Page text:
Prepare yourself for some news by the time youget this I shall be at home!! You are surprised and so am I. Come and seeme Friday or Saturday eve and hear the particulars, all right. in haste Sarah
On their wedding day they settled onthe farm in Cabot which was their home until they died. In 1990 this farm wasstill being operated by a member of the family, a great grandson, Walter Goodrich.
In 1856, Nathaniel and Sarah belongedto the Congregational Church where he served as Deacon for 20 years. He servedin the State Legislature, 1875-6, served as a justice for 25 years and as aselectman and lister. They were the parents of eight children;
1)Mary Priscilla, b. September 7, 1854, Cabot,m. September 16, 1875 to William Chester Walker and had seven children, d. December5, 1928.
2)Elizabeth Merrill, (Lizzie), b. September 7,1855 Cabot, m. Orill Barrett on March 18, 1884. d. in 1952 at 98 years, sixchildren
3)Charles Knight, b. May 10, 1857, d. July 3, 1864.(died at 6 of diphtheria).
4)William Semple, b. July 5, 1859, Cabot, m. MaryE. Badger,( sister of Charles Albert)on December 25, 1885, d. January 19, 1916.
5)Jane Sarah (born Sarah Jane VVR), b. March 14,1862, Cabot, m, January 29, 181 to Charles Albert Badger in St. Johnsbury, VT.d January 22, 1947 in Williamstown.
6)Scott L, b. October 22, 1865, Cabot. (died thesame day he was born).
7)Lester Knight, b. October 22, 1865, Cabot, m.June 22, 1890 to Ellen Louise Griswold (daughter of John Albert Griswold andAnnette Ainsworth Lyman), d. August 1, 1904. Son, Harold Griswold Abbott, b.March 15, 1893 in VT. did much research on the Abbott family.
8)Walter Irving , b. June 8, 1869, Cabot, m. July3, 1895 to Flora M. Read
Nathaniel Knight Abbott died on Sept. 20, 1899in Cabot, Vermont. Sarah died on December 22, 1900 in Cabot.
XIII JANE SARAH ABBOTT, daughter of Nathanieland Sarah, was born Sarah Jane Abbott on March 14, 1862 in Cabot, Vermont. She married Charles Albert Badger (see BADGER) on January 20, 1881. She diedon January 22, 1947 at the home of her son, Ernest in Williamstown, Vermont.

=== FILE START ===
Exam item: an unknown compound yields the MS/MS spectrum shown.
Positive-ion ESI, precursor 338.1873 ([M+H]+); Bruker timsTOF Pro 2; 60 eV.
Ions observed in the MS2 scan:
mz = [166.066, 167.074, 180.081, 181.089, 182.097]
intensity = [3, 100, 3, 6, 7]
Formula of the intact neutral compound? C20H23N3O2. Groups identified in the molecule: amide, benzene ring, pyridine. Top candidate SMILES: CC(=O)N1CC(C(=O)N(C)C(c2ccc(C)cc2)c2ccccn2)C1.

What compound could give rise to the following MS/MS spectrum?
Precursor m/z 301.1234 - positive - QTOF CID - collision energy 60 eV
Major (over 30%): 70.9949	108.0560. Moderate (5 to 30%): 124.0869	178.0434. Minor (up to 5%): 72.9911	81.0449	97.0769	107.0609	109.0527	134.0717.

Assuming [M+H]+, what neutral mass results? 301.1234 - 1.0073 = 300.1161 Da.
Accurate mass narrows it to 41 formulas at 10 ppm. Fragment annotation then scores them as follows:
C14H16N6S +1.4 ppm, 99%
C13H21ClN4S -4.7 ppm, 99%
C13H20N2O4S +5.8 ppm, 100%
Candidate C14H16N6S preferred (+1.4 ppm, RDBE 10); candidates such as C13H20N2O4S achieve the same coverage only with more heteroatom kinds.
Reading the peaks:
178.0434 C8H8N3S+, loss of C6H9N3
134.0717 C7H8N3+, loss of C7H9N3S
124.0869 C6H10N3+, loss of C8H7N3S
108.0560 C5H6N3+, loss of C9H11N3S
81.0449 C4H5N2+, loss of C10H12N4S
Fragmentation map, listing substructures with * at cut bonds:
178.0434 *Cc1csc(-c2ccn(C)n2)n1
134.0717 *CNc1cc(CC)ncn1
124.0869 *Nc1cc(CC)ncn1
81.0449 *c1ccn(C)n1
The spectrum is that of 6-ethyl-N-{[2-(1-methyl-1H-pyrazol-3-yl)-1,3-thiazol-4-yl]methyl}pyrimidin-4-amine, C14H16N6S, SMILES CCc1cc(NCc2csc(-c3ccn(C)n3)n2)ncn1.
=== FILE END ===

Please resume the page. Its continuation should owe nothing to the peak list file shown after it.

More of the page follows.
When Jane, known as “Jennie” Abbott was fifteenyears old, she wrote this letter to her mother, Sarah Cowden Johnson Abbott.
East Cabot, Vt., April 1, 1877
I felt so tired that I thought Iwouldn’t go to church today so Lester and Father have gone and I have got thework done and “beans agoin’. I will improve the chance to write a letter toyou. Will says I should think the road would slump but that train seems togo all right (April fool). Walter said he Apriled Seth seven times before theygot up this morning. Last night Gene Glidden and Johnnie Alston were here andnight before James Bouldry and Joe Garney, so you see I have been having somearistocratic company lately.
I went down to Mrs. Flowers lastnight a little while and that is about all I have been out side of the housesince you went away. It was stormy part of the time and I have had enoughto keep myself busy anyhow. Father and Will went up in the sugar place yesterdayafternoon and tapped. I had an invitation to a sugaring off up to Mr. Gliddenslast night but I couldn’t get there very well so didn’t go. It was warm andpleasant yesterday afternoon and I got everything I could get hold of, caughta washtub full of snow water so I have something to commence on tomorrow morning.
I believe I shall take it easierthis time. We begin to talk of your coming home as we shall expect you nextweek anyway if not before, if May gets along alright. I think I am gettingalong pretty well with the housework, although I haven’t done much else butmend. You thought Lester’s pants wouldn’t need mending till you gothome but they did badley. I don’t generally get around to sit down any in theforenoon. I have to bake or mop most every day, it is impossible to keep thisfloor clean if I mop every day. I have splendid luck with my bread. I guessif we had waited till the last you made got ate up I shouldn’t have had to makeany. But father thought I had better feed it to the hens for punishment.
The thaw we had Tuesday and Wednesdaytook off about all of the snow and then it turned and snowed. About a footarrived so we have had good sleighing for a day or two. It was clear this AMbut is clouding up and I guess we will have a storm. I got a letter from LizzieWilliam and that is all I have had since you went away. Walter wants to writeso will close. Love to all your affec. Daughter. J.S.A.
I think that you might write toome. We get four eggs a day. We have got one little lamb. Walter Ibb
Walter started to write without an A and he saidhe had wrote enough so he didn’t try any more.
One of the clusters on the Salmon Geranium hasbegun to blossom, it is deeper and darker than last year and is just as handsomeas can be. The white one is coming on slowly. If we could have a little moresunshine they would be covered with blossoms.
Research and Compilation by JABWW, Edited by SFWS.
Abbott, Jane Sarah, Letters and Papers in possessionof Jennie Ada Badger Winters (JSA)
Abbott, Jane Sarah, Jane Sarah’s Birthday Book.(JSABB).
Abbott, Rev. Abiel, D.D., and Rev. Ephraim Abbott,Boston, Genealogical Register of the Descendants of George Abbot of Andover,George Abbot of Rowley, Thomas Abbot of Andover, Arthur Abbot of Ipswich, RobertAbbot of Branford, Ct., and George Abbot of Norwalk, Ct. Boston, JamesMonroe and Co., Boston, 1847.
Barrett, Elizabeth Abbott, Personal Record Book.
Bartlett, J. Gardner, Church and Court Records ofSt. Michael’s Parish, Bishop’s Stortford, Hertfordshire, England, The AbbottFamily.
US Pension records ofWilliam Abbott.
Copyrighted by Susan Winters Smith, 115 BrainardRoad, Enfield, CT. 06082